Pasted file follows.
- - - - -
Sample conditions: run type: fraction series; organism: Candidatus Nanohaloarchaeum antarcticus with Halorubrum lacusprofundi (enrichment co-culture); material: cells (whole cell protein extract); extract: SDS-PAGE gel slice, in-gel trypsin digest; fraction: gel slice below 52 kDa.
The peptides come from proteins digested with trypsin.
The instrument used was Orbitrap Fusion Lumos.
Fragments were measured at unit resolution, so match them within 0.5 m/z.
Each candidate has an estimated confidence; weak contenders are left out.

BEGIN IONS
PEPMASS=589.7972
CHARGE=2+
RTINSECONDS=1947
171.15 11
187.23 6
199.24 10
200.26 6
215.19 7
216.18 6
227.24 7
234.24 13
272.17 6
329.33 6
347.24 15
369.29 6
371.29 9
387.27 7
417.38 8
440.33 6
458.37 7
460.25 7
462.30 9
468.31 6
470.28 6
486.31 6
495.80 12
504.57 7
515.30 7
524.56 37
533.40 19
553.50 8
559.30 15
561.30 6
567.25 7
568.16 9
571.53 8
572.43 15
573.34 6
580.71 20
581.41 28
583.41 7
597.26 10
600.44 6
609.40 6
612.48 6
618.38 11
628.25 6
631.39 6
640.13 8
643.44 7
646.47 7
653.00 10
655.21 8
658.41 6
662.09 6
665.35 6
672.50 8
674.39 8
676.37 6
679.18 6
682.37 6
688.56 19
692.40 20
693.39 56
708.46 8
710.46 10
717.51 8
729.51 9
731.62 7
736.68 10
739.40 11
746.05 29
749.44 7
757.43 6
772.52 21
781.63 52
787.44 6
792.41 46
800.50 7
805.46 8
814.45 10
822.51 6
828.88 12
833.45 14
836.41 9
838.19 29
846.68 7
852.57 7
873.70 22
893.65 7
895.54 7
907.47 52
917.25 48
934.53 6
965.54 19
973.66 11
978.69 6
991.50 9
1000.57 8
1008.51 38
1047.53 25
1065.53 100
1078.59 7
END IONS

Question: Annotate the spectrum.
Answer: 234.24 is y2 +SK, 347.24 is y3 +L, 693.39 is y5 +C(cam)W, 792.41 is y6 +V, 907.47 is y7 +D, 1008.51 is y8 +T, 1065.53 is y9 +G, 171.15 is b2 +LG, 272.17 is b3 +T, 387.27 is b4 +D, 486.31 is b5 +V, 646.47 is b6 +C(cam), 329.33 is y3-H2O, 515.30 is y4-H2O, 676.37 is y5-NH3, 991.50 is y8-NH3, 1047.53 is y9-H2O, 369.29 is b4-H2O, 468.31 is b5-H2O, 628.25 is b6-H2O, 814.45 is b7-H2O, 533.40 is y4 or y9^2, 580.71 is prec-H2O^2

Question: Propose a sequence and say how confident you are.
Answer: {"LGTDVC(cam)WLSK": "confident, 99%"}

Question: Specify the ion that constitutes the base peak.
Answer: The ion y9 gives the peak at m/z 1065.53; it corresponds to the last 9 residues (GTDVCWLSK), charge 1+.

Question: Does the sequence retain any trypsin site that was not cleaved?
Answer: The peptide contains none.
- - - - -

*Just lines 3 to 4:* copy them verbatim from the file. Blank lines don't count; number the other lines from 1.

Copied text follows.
The instrument used was Orbitrap Fusion Lumos.
Fragments were measured at unit resolution, so match them within 0.5 m/z.